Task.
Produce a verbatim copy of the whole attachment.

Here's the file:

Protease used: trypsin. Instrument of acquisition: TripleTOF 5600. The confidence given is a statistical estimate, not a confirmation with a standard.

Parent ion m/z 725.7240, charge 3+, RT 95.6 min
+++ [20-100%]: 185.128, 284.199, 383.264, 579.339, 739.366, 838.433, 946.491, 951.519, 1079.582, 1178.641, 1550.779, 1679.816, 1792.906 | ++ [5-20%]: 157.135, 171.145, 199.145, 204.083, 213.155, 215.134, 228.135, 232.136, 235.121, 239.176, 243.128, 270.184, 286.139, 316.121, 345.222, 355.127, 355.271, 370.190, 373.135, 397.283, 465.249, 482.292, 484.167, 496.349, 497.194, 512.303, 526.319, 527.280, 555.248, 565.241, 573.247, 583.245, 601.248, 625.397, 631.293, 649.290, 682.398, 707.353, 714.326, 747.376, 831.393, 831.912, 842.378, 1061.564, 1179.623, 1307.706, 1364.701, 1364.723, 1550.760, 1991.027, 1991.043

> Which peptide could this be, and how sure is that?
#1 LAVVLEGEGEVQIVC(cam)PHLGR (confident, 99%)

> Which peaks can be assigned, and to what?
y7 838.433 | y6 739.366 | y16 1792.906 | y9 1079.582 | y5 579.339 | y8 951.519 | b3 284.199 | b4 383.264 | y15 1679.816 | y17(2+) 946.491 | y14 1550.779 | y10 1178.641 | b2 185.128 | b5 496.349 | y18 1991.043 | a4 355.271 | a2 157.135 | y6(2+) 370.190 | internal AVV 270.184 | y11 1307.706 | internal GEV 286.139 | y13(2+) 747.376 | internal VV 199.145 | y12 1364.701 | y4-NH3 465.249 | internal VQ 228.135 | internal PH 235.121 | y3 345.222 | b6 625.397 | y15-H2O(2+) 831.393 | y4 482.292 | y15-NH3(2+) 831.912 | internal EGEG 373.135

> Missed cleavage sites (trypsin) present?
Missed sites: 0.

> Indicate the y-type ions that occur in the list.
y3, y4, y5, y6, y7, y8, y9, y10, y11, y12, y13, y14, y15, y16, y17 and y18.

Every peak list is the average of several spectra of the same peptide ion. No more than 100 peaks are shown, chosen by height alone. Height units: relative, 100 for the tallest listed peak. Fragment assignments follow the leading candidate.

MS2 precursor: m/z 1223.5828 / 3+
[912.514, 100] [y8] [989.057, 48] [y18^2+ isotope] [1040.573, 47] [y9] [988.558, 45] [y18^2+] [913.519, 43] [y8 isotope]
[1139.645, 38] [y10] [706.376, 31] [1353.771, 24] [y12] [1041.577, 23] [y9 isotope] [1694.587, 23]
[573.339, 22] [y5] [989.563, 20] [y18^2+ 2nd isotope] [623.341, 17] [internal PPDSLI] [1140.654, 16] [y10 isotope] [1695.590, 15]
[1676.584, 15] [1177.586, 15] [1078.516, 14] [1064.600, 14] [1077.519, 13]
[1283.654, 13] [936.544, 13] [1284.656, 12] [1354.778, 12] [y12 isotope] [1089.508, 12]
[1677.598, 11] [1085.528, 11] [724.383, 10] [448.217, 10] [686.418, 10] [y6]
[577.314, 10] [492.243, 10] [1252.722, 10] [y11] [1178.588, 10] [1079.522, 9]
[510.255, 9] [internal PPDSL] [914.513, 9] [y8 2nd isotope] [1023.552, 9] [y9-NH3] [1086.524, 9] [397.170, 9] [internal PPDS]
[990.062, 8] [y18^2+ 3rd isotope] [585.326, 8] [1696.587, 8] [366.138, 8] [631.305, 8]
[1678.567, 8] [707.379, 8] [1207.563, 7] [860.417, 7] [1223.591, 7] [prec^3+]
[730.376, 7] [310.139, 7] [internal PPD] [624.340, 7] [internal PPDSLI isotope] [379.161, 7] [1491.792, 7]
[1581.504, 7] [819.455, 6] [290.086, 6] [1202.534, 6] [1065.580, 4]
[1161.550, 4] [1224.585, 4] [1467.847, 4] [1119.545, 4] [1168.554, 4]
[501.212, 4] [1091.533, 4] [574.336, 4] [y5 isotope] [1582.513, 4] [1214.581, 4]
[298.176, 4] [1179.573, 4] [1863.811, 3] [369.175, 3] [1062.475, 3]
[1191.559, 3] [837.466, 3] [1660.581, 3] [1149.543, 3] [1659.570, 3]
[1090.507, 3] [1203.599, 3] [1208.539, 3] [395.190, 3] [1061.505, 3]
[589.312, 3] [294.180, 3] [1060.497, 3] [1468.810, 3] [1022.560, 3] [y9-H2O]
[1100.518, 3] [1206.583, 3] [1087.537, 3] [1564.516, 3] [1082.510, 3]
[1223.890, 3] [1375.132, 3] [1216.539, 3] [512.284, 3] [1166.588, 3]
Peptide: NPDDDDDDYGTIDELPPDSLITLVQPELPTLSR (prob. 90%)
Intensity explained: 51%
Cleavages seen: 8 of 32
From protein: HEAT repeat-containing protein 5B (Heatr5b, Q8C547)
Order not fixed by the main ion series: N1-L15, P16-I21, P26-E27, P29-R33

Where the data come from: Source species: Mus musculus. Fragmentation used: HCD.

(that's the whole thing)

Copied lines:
Protease used: trypsin. Instrument of acquisition: TripleTOF 5600. The confidence given is a statistical estimate, not a confirmation with a standard.

Parent ion m/z 725.7240, charge 3+, RT 95.6 min
+++ [20-100%]: 185.128, 284.199, 383.264, 579.339, 739.366, 838.433, 946.491, 951.519, 1079.582, 1178.641, 1550.779, 1679.816, 1792.906 | ++ [5-20%]: 157.135, 171.145, 199.145, 204.083, 213.155, 215.134, 228.135, 232.136, 235.121, 239.176, 243.128, 270.184, 286.139, 316.121, 345.222, 355.127, 355.271, 370.190, 373.135, 397.283, 465.249, 482.292, 484.167, 496.349, 497.194, 512.303, 526.319, 527.280, 555.248, 565.241, 573.247, 583.245, 601.248, 625.397, 631.293, 649.290, 682.398, 707.353, 714.326, 747.376, 831.393, 831.912, 842.378, 1061.564, 1179.623, 1307.706, 1364.701, 1364.723, 1550.760, 1991.027, 1991.043

> Which peptide could this be, and how sure is that?
#1 LAVVLEGEGEVQIVC(cam)PHLGR (confident, 99%)

> Which peaks can be assigned, and to what?
y7 838.433 | y6 739.366 | y16 1792.906 | y9 1079.582 | y5 579.339 | y8 951.519 | b3 284.199 | b4 383.264 | y15 1679.816 | y17(2+) 946.491 | y14 1550.779 | y10 1178.641 | b2 185.128 | b5 496.349 | y18 1991.043 | a4 355.271 | a2 157.135 | y6(2+) 370.190 | internal AVV 270.184 | y11 1307.706 | internal GEV 286.139 | y13(2+) 747.376 | internal VV 199.145 | y12 1364.701 | y4-NH3 465.249 | internal VQ 228.135 | internal PH 235.121 | y3 345.222 | b6 625.397 | y15-H2O(2+) 831.393 | y4 482.292 | y15-NH3(2+) 831.912 | internal EGEG 373.135

> Missed cleavage sites (trypsin) present?
Missed sites: 0.

> Indicate the y-type ions that occur in the list.
y3, y4, y5, y6, y7, y8, y9, y10, y11, y12, y13, y14, y15, y16, y17 and y18.

Every peak list is the average of several spectra of the same peptide ion. No more than 100 peaks are shown, chosen by height alone. Height units: relative, 100 for the tallest listed peak. Fragment assignments follow the leading candidate.

MS2 precursor: m/z 1223.5828 / 3+
[912.514, 100] [y8] [989.057, 48] [y18^2+ isotope] [1040.573, 47] [y9] [988.558, 45] [y18^2+] [913.519, 43] [y8 isotope]
[1139.645, 38] [y10] [706.376, 31] [1353.771, 24] [y12] [1041.577, 23] [y9 isotope] [1694.587, 23]
[573.339, 22] [y5] [989.563, 20] [y18^2+ 2nd isotope] [623.341, 17] [internal PPDSLI] [1140.654, 16] [y10 isotope] [1695.590, 15]
[1676.584, 15] [1177.586, 15] [1078.516, 14] [1064.600, 14] [1077.519, 13]
[1283.654, 13] [936.544, 13] [1284.656, 12] [1354.778, 12] [y12 isotope] [1089.508, 12]
[1677.598, 11] [1085.528, 11] [724.383, 10] [448.217, 10] [686.418, 10] [y6]
[577.314, 10] [492.243, 10] [1252.722, 10] [y11] [1178.588, 10] [1079.522, 9]
[510.255, 9] [internal PPDSL] [914.513, 9] [y8 2nd isotope] [1023.552, 9] [y9-NH3] [1086.524, 9] [397.170, 9] [internal PPDS]
[990.062, 8] [y18^2+ 3rd isotope] [585.326, 8] [1696.587, 8] [366.138, 8] [631.305, 8]
[1678.567, 8] [707.379, 8] [1207.563, 7] [860.417, 7] [1223.591, 7] [prec^3+]
[730.376, 7] [310.139, 7] [internal PPD] [624.340, 7] [internal PPDSLI isotope] [379.161, 7] [1491.792, 7]
[1581.504, 7] [819.455, 6] [290.086, 6] [1202.534, 6] [1065.580, 4]
[1161.550, 4] [1224.585, 4] [1467.847, 4] [1119.545, 4] [1168.554, 4]
[501.212, 4] [1091.533, 4] [574.336, 4] [y5 isotope] [1582.513, 4] [1214.581, 4]
[298.176, 4] [1179.573, 4] [1863.811, 3] [369.175, 3] [1062.475, 3]
[1191.559, 3] [837.466, 3] [1660.581, 3] [1149.543, 3] [1659.570, 3]
[1090.507, 3] [1203.599, 3] [1208.539, 3] [395.190, 3] [1061.505, 3]
[589.312, 3] [294.180, 3] [1060.497, 3] [1468.810, 3] [1022.560, 3] [y9-H2O]
[1100.518, 3] [1206.583, 3] [1087.537, 3] [1564.516, 3] [1082.510, 3]
[1223.890, 3] [1375.132, 3] [1216.539, 3] [512.284, 3] [1166.588, 3]
Peptide: NPDDDDDDYGTIDELPPDSLITLVQPELPTLSR (prob. 90%)
Intensity explained: 51%
Cleavages seen: 8 of 32
From protein: HEAT repeat-containing protein 5B (Heatr5b, Q8C547)
Order not fixed by the main ion series: N1-L15, P16-I21, P26-E27, P29-R33

Where the data come from: Source species: Mus musculus. Fragmentation used: HCD.